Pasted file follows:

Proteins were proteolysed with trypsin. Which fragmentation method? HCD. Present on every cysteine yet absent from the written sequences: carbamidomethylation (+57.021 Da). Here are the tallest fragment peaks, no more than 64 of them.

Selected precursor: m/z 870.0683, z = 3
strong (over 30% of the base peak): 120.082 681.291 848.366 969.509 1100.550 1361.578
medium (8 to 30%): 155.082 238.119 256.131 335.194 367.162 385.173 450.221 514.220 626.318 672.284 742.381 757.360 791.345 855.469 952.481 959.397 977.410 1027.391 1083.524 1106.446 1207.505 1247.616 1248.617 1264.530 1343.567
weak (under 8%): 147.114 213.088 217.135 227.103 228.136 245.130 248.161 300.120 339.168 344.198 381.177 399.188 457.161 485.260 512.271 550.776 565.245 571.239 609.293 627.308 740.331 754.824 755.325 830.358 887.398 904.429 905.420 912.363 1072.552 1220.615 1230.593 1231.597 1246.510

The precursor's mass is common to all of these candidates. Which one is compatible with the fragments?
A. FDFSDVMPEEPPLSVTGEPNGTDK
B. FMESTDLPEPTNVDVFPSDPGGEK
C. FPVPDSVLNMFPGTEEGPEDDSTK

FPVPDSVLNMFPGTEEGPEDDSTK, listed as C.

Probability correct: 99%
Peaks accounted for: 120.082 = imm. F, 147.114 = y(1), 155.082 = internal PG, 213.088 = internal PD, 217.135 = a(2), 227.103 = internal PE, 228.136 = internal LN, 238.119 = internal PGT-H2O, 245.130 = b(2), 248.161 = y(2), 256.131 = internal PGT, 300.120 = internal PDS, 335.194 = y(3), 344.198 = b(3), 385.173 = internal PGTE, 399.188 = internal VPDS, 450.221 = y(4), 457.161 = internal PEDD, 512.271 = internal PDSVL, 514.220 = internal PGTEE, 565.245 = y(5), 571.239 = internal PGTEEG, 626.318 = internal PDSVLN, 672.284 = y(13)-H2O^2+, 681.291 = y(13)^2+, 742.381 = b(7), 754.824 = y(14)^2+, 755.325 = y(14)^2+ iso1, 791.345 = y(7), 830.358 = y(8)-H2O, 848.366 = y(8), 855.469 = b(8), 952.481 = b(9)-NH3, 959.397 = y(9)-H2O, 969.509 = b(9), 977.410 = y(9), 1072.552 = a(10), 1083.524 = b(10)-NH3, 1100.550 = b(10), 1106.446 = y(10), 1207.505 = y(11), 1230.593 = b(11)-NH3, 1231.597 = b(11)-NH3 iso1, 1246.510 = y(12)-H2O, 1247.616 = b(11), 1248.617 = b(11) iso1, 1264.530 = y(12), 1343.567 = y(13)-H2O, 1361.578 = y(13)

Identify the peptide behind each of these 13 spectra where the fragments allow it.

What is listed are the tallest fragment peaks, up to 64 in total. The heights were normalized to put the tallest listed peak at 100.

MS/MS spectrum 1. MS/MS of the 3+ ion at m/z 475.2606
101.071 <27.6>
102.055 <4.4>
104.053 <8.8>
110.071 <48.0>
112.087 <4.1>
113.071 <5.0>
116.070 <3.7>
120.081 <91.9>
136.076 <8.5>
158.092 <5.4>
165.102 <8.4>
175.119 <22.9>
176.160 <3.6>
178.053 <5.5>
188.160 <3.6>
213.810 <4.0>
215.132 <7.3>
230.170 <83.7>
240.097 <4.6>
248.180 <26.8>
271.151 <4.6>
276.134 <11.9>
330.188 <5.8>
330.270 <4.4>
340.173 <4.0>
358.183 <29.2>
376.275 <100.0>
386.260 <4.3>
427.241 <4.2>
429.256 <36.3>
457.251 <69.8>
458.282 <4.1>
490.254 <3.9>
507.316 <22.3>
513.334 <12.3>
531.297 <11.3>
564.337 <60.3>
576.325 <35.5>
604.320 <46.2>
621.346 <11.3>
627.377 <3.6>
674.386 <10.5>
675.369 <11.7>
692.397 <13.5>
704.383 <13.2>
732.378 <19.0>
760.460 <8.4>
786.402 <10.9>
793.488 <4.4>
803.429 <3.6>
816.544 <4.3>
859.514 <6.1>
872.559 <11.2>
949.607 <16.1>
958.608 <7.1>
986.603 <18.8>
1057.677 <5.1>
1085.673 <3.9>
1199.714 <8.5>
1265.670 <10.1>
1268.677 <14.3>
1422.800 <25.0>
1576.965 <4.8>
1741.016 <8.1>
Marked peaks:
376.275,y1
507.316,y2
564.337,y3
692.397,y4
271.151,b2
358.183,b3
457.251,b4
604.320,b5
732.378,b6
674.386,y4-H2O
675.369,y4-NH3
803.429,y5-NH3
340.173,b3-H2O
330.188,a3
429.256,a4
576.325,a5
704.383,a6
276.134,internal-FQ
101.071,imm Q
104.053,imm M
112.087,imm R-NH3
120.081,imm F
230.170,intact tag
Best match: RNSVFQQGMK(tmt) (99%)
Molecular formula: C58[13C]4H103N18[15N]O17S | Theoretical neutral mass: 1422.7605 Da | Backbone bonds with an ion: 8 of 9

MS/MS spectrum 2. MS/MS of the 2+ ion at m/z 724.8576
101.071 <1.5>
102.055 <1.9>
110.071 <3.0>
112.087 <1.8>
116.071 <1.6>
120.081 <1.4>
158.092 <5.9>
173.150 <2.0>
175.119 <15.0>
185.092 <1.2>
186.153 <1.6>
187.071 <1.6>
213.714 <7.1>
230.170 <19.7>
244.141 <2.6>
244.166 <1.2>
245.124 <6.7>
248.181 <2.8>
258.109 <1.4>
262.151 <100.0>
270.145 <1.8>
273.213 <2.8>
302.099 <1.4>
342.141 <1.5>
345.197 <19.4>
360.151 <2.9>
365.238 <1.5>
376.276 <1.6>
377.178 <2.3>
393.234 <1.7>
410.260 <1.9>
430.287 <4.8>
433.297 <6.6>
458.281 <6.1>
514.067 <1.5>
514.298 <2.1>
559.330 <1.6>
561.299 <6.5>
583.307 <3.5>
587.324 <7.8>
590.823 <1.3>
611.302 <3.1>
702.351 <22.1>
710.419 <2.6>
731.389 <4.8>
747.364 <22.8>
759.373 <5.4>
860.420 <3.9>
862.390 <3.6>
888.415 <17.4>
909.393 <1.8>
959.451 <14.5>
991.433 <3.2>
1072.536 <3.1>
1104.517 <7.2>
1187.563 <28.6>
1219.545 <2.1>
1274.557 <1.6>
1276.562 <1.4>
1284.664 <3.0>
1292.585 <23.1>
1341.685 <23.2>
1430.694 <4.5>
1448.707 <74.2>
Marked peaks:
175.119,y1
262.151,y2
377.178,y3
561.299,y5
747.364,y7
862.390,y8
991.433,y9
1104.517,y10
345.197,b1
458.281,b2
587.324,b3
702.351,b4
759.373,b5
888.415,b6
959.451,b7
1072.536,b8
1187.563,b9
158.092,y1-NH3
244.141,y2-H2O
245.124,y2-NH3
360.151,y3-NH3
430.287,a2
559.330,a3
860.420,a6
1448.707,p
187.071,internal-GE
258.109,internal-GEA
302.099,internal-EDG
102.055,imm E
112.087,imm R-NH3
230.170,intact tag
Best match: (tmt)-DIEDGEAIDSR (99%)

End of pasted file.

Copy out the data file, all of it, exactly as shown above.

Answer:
Proteins were proteolysed with trypsin. Which fragmentation method? HCD. Present on every cysteine yet absent from the written sequences: carbamidomethylation (+57.021 Da). Here are the tallest fragment peaks, no more than 64 of them.

Selected precursor: m/z 870.0683, z = 3
strong (over 30% of the base peak): 120.082 681.291 848.366 969.509 1100.550 1361.578
medium (8 to 30%): 155.082 238.119 256.131 335.194 367.162 385.173 450.221 514.220 626.318 672.284 742.381 757.360 791.345 855.469 952.481 959.397 977.410 1027.391 1083.524 1106.446 1207.505 1247.616 1248.617 1264.530 1343.567
weak (under 8%): 147.114 213.088 217.135 227.103 228.136 245.130 248.161 300.120 339.168 344.198 381.177 399.188 457.161 485.260 512.271 550.776 565.245 571.239 609.293 627.308 740.331 754.824 755.325 830.358 887.398 904.429 905.420 912.363 1072.552 1220.615 1230.593 1231.597 1246.510

The precursor's mass is common to all of these candidates. Which one is compatible with the fragments?
A. FDFSDVMPEEPPLSVTGEPNGTDK
B. FMESTDLPEPTNVDVFPSDPGGEK
C. FPVPDSVLNMFPGTEEGPEDDSTK

FPVPDSVLNMFPGTEEGPEDDSTK, listed as C.

Probability correct: 99%
Peaks accounted for: 120.082 = imm. F, 147.114 = y(1), 155.082 = internal PG, 213.088 = internal PD, 217.135 = a(2), 227.103 = internal PE, 228.136 = internal LN, 238.119 = internal PGT-H2O, 245.130 = b(2), 248.161 = y(2), 256.131 = internal PGT, 300.120 = internal PDS, 335.194 = y(3), 344.198 = b(3), 385.173 = internal PGTE, 399.188 = internal VPDS, 450.221 = y(4), 457.161 = internal PEDD, 512.271 = internal PDSVL, 514.220 = internal PGTEE, 565.245 = y(5), 571.239 = internal PGTEEG, 626.318 = internal PDSVLN, 672.284 = y(13)-H2O^2+, 681.291 = y(13)^2+, 742.381 = b(7), 754.824 = y(14)^2+, 755.325 = y(14)^2+ iso1, 791.345 = y(7), 830.358 = y(8)-H2O, 848.366 = y(8), 855.469 = b(8), 952.481 = b(9)-NH3, 959.397 = y(9)-H2O, 969.509 = b(9), 977.410 = y(9), 1072.552 = a(10), 1083.524 = b(10)-NH3, 1100.550 = b(10), 1106.446 = y(10), 1207.505 = y(11), 1230.593 = b(11)-NH3, 1231.597 = b(11)-NH3 iso1, 1246.510 = y(12)-H2O, 1247.616 = b(11), 1248.617 = b(11) iso1, 1264.530 = y(12), 1343.567 = y(13)-H2O, 1361.578 = y(13)

Identify the peptide behind each of these 13 spectra where the fragments allow it.

What is listed are the tallest fragment peaks, up to 64 in total. The heights were normalized to put the tallest listed peak at 100.

MS/MS spectrum 1. MS/MS of the 3+ ion at m/z 475.2606
101.071 <27.6>
102.055 <4.4>
104.053 <8.8>
110.071 <48.0>
112.087 <4.1>
113.071 <5.0>
116.070 <3.7>
120.081 <91.9>
136.076 <8.5>
158.092 <5.4>
165.102 <8.4>
175.119 <22.9>
176.160 <3.6>
178.053 <5.5>
188.160 <3.6>
213.810 <4.0>
215.132 <7.3>
230.170 <83.7>
240.097 <4.6>
248.180 <26.8>
271.151 <4.6>
276.134 <11.9>
330.188 <5.8>
330.270 <4.4>
340.173 <4.0>
358.183 <29.2>
376.275 <100.0>
386.260 <4.3>
427.241 <4.2>
429.256 <36.3>
457.251 <69.8>
458.282 <4.1>
490.254 <3.9>
507.316 <22.3>
513.334 <12.3>
531.297 <11.3>
564.337 <60.3>
576.325 <35.5>
604.320 <46.2>
621.346 <11.3>
627.377 <3.6>
674.386 <10.5>
675.369 <11.7>
692.397 <13.5>
704.383 <13.2>
732.378 <19.0>
760.460 <8.4>
786.402 <10.9>
793.488 <4.4>
803.429 <3.6>
816.544 <4.3>
859.514 <6.1>
872.559 <11.2>
949.607 <16.1>
958.608 <7.1>
986.603 <18.8>
1057.677 <5.1>
1085.673 <3.9>
1199.714 <8.5>
1265.670 <10.1>
1268.677 <14.3>
1422.800 <25.0>
1576.965 <4.8>
1741.016 <8.1>
Marked peaks:
376.275,y1
507.316,y2
564.337,y3
692.397,y4
271.151,b2
358.183,b3
457.251,b4
604.320,b5
732.378,b6
674.386,y4-H2O
675.369,y4-NH3
803.429,y5-NH3
340.173,b3-H2O
330.188,a3
429.256,a4
576.325,a5
704.383,a6
276.134,internal-FQ
101.071,imm Q
104.053,imm M
112.087,imm R-NH3
120.081,imm F
230.170,intact tag
Best match: RNSVFQQGMK(tmt) (99%)
Molecular formula: C58[13C]4H103N18[15N]O17S | Theoretical neutral mass: 1422.7605 Da | Backbone bonds with an ion: 8 of 9

MS/MS spectrum 2. MS/MS of the 2+ ion at m/z 724.8576
101.071 <1.5>
102.055 <1.9>
110.071 <3.0>
112.087 <1.8>
116.071 <1.6>
120.081 <1.4>
158.092 <5.9>
173.150 <2.0>
175.119 <15.0>
185.092 <1.2>
186.153 <1.6>
187.071 <1.6>
213.714 <7.1>
230.170 <19.7>
244.141 <2.6>
244.166 <1.2>
245.124 <6.7>
248.181 <2.8>
258.109 <1.4>
262.151 <100.0>
270.145 <1.8>
273.213 <2.8>
302.099 <1.4>
342.141 <1.5>
345.197 <19.4>
360.151 <2.9>
365.238 <1.5>
376.276 <1.6>
377.178 <2.3>
393.234 <1.7>
410.260 <1.9>
430.287 <4.8>
433.297 <6.6>
458.281 <6.1>
514.067 <1.5>
514.298 <2.1>
559.330 <1.6>
561.299 <6.5>
583.307 <3.5>
587.324 <7.8>
590.823 <1.3>
611.302 <3.1>
702.351 <22.1>
710.419 <2.6>
731.389 <4.8>
747.364 <22.8>
759.373 <5.4>
860.420 <3.9>
862.390 <3.6>
888.415 <17.4>
909.393 <1.8>
959.451 <14.5>
991.433 <3.2>
1072.536 <3.1>
1104.517 <7.2>
1187.563 <28.6>
1219.545 <2.1>
1274.557 <1.6>
1276.562 <1.4>
1284.664 <3.0>
1292.585 <23.1>
1341.685 <23.2>
1430.694 <4.5>
1448.707 <74.2>
Marked peaks:
175.119,y1
262.151,y2
377.178,y3
561.299,y5
747.364,y7
862.390,y8
991.433,y9
1104.517,y10
345.197,b1
458.281,b2
587.324,b3
702.351,b4
759.373,b5
888.415,b6
959.451,b7
1072.536,b8
1187.563,b9
158.092,y1-NH3
244.141,y2-H2O
245.124,y2-NH3
360.151,y3-NH3
430.287,a2
559.330,a3
860.420,a6
1448.707,p
187.071,internal-GE
258.109,internal-GEA
302.099,internal-EDG
102.055,imm E
112.087,imm R-NH3
230.170,intact tag
Best match: (tmt)-DIEDGEAIDSR (99%)